You say, take my hand and walk with me
Wake this land and stop the sea
Show me love, unlock
All doors, I'm yours

Then the tide rolls up to shore
I whisper low, I love you more
More than even you could know
Adore me do so I could show
I'm so mystifyingly glad
Not Mr. Dieingly Sad

sane_voter said...

Never heard of the Critters or those songs until now. And why were some of those kids fast dancing to Mr. Dieingly Sad? Talk about a party killer

Here is the Billboard Top 100 from 1966.

sane_voter said...
This comment has been removed by the author.
Earnest Prole said...

Laslo sounds so much more authentic . . . funky, natural, scraggly . . . wild . . . than the anemic whiter shade of pasty-pale nostalgia we all should feel guilty about.

sane_voter said...

No. 1 song in 1966

The Ballad of the Green Berets, Sgt. Barry Sadler

David Begley said...

Ann is just like Kevin Kline in "The Big Chill." The best music was in the 60's.

David Begley said...

Laslo

You got that right, brother. But what has happened to Black music since about 1990? How did Motown turn into rap?

Serious question!

From "Love Child" to "Pimp a Butterfly."

chickelit said...

Begley begs: How did Motown turn into rap? Serious question!

Berry Gordy moved to L.A.?

Ipso Fatso said...

Here is a link to a music oriented TV show that ran for one year and one year only-1966. The Beat!!! was produced in Dallas, TX and featured the leading soul and blues artists of the day. This show features the great Barbara Lynn, "Queen of the Gulf Coast Blues" who is still active today. The back up band featured Clarence "Gatemouth" Brown, a terrific blues guitarist. Enjoy.


https://www.youtube.com/watch?v=-LQDXb3axJ4

Guildofcannonballs said...

How can people not understand beta has different characters he writes using that characters unique voice? Is beta a girl with a pony tail? Weird dude who likes girls with blue hair working at the Micky Dee's?

Hey Mr. Coen, how can you write a movie staring Nic Cage promoting convenience store robberies? YOU HAVE NEVER ROBBED ANYTHING SIR!

rcommal said...

Far better to die just in time, as opposed to too early or too late.

----

Also, may the souls of all the faithful departed, through the mercy of God, rest in peace.

rcommal said...

Blogger chickelit said...

If only Madonna had the ciccones be half as good...


--

So funny. I get it.

--

https://www.youtube.com/watch?v=aU_zMvaX05Q

rcommal said...

Separately, viewing a particular part of history in its time, through two who have been dead as door-nails for quite a while, this I also link:

https://www.youtube.com/watch?v=NKdknYaSHgE

rcommal said...

(This is me, being all pop-cult 'n' all. Lawdy, sweet sheesh, have too many of you been so silly 'n' all to be so determined not to "get" anything other than your own precious selves? I would "wish" otherwise. That said, I've know better than "to wish" for more than 50 years. Why so dilly-dallying, the rest of you?)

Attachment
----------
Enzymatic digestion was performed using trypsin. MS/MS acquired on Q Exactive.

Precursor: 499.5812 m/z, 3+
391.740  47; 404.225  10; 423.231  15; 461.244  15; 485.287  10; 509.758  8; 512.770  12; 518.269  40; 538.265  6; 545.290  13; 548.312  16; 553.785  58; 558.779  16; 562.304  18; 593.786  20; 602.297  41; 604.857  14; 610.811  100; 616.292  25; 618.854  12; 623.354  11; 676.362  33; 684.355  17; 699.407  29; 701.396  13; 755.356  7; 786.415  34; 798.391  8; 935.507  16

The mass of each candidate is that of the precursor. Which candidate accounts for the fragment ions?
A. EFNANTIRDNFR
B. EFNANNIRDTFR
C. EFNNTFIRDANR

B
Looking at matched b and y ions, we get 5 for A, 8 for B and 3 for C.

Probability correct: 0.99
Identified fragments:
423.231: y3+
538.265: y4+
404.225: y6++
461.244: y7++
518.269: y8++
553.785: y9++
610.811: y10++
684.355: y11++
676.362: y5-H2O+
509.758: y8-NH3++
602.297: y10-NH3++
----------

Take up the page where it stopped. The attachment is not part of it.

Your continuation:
Aussie Pundit said...

"my all time favorite music year."

What an intriguing concept; a personal favorite music year!
Mine is 1985, but it's hard to argue with 1966 as it's also a good choice.

tim in vermont said...

I saw John Sebastian a few years back in a little concert with just him and his guitar. He couldn't sing anymore, but he could make that guitar sound like the whole Lovin' Spoonful. He told a lot of great stories about the music business in the '60s between songs.

From an interview:
What do you think was the pinnacle for the Lovin' Spoonful?
1966 was our apex.
- John Sebastian.

Laslo Spatula said...

chickelit said...
"@Laslo: My personal 1966 compilation includes all of those. What's your beef again?"

chickelit, I know your reading comprehension is better than that. My character was responding to Althouse's referenced "my all-time favorite music year" post, and the "reasons best illustrated here, here, here, and here."

"Reasons best illustrated" was mostly void of any black artists. You can look yourself.

After multiple posts of Bob Dylan "Lamar" was going on about the White-centric Love of Such. Just carried it on to an obscure white artist being posted, and the links therein.

I love Althouse, just noting -- through satire -- her background in a context that doesn't really raise it's head here.

The fact that those songs are on YOUR list is a separate thing.

With respect,

I am Laslo.

Roughcoat said...

Any year with a Dusty Springfield song in it is a good year.

Ann Althouse said...

On the topic of black artists I cared about when I was younger than 15: I loved Sam Cooke in the early 60s. I loved The Miracles and The Crystals and The Shirellls. I bought the the first Marvin Gaye single when it came out. I loved Stevie Wonder when Fingertips came out and remember seeing him on Bandstand on his 13th birthday.

But by the mid60s, I thought what was called Motown was old fashioned and something that had gone out of style, a decline from the early 60s.

The British invasion had happened, I liked the mod fashion look and the rebelllious attitude and the Motown songs were love songs sung by men in suits and women in evening gowns. I particularly disliked The Supremes. Overdressed and whining about boyfriends not being good enough. That did not speak to me. I also disliked The Four Tops, who have always sounded corny and old fashioned to me. The soul music of the time sounded way too adult for me at the time. These singers souded like they were married people dealing with adultery. I couldn't built my fantasy world around that.

George Leroy Tirebiter said...

Returning to The Critters music, I always loved particular song, also from 1966 & written by their guitarist Jim Ryan.

Forever Or No More

MPH said...

I also believe that 1966 was the greatest year in modern music history.